Holidays. Two official Russian holidays happened during the study: May Day (May 1st) and Victory Day (May 9th). The life of the shop is organized in such way that local holidays are not observed. Days off are not given for Russian public holidays, only for Muslim holidays. However, holidays in the month of May are perceived by the workers either as part of the common Soviet past (May Day) or the common present (Victory Day). On the morning of May 1st, a worker from the shop congratulated me as soon as he saw me. The second mechanic began to talk about the celebration of May Day in Uzbekistan in the Soviet era, recalling in detail the demonstrations and the red flags. He noted that May Day is not really marked in Uzbekistan today, as the current government has a more than cool attitude toward the Soviet past, and he believed that there would be no public celebration in Russia as well. To my response that demonstrations with red flags continue to be organized and staged by leftist activists and trade unions, he expressed genuine surprise. In the case of the Victory Day holiday, the reverse situation should be noted. A few days before the holiday, one of the workers spoke of his desire on that particular day to take a walk around the city and to watch the parade and fireworks. Since the shop does not give everyone that day off, he requested a personal day off. Shortly before leaving work he had the following conversation with a client:
Client: Do you celebrate Victory Day over there [in Uzbekistan]?
Workman: Sure we do!
Client: With fireworks?
Workman: Of course with fireworks!
In this conversation we can see that the interactants check and confirm their shared practices of celebrating Victory Day by referring to fireworks. Thus, with respect to the holidays of May 1st and May 9th, we could observe repair shop workers’ differing logics in describing practices of the Soviet multinational. If May Day—with its bygone demonstrations and red flags—denotes the Soviet multinationality as a thing of the past, the holiday on May 9th—marked with fireworks and parades—manifests itself as a marker of the surviving commonality.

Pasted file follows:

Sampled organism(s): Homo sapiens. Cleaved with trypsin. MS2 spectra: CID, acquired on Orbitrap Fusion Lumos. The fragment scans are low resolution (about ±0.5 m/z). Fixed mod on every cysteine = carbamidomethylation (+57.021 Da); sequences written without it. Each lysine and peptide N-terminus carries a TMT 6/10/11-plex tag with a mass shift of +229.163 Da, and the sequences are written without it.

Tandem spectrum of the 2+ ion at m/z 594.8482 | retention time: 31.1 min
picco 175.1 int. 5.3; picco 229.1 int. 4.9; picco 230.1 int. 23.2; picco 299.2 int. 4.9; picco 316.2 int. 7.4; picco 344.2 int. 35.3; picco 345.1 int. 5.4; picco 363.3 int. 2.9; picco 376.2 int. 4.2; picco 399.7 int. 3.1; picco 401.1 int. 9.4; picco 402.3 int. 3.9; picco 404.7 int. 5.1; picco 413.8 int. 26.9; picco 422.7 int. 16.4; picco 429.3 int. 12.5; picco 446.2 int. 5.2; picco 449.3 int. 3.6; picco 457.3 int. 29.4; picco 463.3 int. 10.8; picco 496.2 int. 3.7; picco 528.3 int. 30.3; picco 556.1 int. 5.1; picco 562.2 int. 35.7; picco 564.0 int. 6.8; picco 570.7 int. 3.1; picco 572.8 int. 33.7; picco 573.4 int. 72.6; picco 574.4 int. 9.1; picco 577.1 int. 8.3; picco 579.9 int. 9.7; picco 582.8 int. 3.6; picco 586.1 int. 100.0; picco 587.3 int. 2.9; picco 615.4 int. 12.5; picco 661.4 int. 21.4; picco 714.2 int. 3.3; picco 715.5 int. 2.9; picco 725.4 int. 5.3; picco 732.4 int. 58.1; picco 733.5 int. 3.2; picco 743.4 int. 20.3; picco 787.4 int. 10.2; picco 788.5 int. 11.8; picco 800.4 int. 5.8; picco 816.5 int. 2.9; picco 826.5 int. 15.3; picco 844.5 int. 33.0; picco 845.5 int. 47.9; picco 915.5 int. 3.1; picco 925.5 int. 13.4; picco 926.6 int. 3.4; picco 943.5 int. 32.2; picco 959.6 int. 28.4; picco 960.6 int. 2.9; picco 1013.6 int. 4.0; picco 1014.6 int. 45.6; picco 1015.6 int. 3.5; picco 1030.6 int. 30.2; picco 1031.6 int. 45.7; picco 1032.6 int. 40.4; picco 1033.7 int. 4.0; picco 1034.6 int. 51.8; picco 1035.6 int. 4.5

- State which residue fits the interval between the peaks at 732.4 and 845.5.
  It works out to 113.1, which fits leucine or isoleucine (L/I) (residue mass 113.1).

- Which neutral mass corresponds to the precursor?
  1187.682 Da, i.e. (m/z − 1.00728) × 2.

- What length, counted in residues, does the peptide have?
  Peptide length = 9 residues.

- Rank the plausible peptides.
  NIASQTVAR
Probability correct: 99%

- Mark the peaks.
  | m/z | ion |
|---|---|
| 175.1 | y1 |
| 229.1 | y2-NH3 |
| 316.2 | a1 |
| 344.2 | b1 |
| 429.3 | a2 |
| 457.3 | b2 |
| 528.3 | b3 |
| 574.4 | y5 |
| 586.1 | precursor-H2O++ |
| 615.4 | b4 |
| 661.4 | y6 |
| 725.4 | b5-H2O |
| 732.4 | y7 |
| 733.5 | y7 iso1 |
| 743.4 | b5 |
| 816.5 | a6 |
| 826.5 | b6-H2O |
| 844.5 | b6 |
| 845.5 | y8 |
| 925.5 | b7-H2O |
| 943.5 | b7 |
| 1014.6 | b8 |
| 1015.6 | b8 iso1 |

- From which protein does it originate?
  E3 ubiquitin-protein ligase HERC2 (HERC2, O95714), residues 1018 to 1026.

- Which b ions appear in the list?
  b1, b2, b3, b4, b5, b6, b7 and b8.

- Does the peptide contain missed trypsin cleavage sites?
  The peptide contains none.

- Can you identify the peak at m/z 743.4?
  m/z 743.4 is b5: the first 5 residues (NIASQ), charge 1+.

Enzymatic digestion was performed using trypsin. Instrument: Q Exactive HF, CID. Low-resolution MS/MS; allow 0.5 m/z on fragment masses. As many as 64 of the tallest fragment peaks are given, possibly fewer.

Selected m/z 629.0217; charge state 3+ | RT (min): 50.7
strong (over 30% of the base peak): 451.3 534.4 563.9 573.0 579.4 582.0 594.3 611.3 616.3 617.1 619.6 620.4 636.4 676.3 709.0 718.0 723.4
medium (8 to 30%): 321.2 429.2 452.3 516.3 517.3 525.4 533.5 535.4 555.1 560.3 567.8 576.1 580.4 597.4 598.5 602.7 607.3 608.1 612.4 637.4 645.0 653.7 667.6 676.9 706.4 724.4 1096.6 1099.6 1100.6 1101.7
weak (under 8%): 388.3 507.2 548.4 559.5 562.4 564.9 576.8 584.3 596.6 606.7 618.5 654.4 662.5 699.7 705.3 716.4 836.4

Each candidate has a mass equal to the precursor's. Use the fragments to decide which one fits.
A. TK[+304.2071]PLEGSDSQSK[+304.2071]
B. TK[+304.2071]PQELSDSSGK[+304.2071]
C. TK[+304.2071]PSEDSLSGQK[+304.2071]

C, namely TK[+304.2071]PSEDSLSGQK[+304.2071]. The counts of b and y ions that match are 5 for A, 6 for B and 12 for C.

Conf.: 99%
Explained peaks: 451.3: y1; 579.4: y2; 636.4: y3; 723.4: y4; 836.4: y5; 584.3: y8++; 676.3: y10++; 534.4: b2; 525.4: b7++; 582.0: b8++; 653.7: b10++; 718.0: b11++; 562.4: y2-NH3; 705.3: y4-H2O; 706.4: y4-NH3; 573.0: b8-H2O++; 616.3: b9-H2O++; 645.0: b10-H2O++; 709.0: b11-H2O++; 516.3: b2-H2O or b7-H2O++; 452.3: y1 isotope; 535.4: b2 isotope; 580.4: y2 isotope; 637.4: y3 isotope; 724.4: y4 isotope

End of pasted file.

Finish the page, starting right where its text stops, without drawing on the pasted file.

This article has shown the participants’ work to accomplish the meaningfulness of everyday actions as ethnic phenomena, that is as (ethno)methodology. In practical situations, the body shop’s workers and customers associated a variety of activities (cooking pilaf, playing backgammon, smoking tobacco, checking passports) with categories of ethnicity. It should be noted that the practices described in this article should not be considered as particular examples of a general phenomenon. I do not claim that the practice of cutting off the bottom of a pie is an inherently ethnic practice but rather that such practices can “become ethnic” on occasion, through the work of participants. In ethnomethodology, the word “is” always has a procedural meaning. If something indeed has an immutable quality, it is the very ability to use ordinary methods to achieve meaningfulness of action under the conditions of infinite indexicality “each another next first time.” My depiction is, of course, also an (ethno)methodology. When I designated some of the practices as “the attainment of Uzbekness” or “reconstruction of Sovietness” and structured the text accordingly, I myself gave descriptions of the informants’ practical actions and linguistic formulations as manifestations of ethnic categorization. But this is only part of the issue. Depictions presented in this article are not just (ethno)methodology but also ethnomethodology. In this study, (ethno)methods are not just used to establish the meaningfulness of observed practices, but the very accountability of practices is shown to be a consequence of (ethno)methods.
Authorized translation from Russian by Anna Paretskaya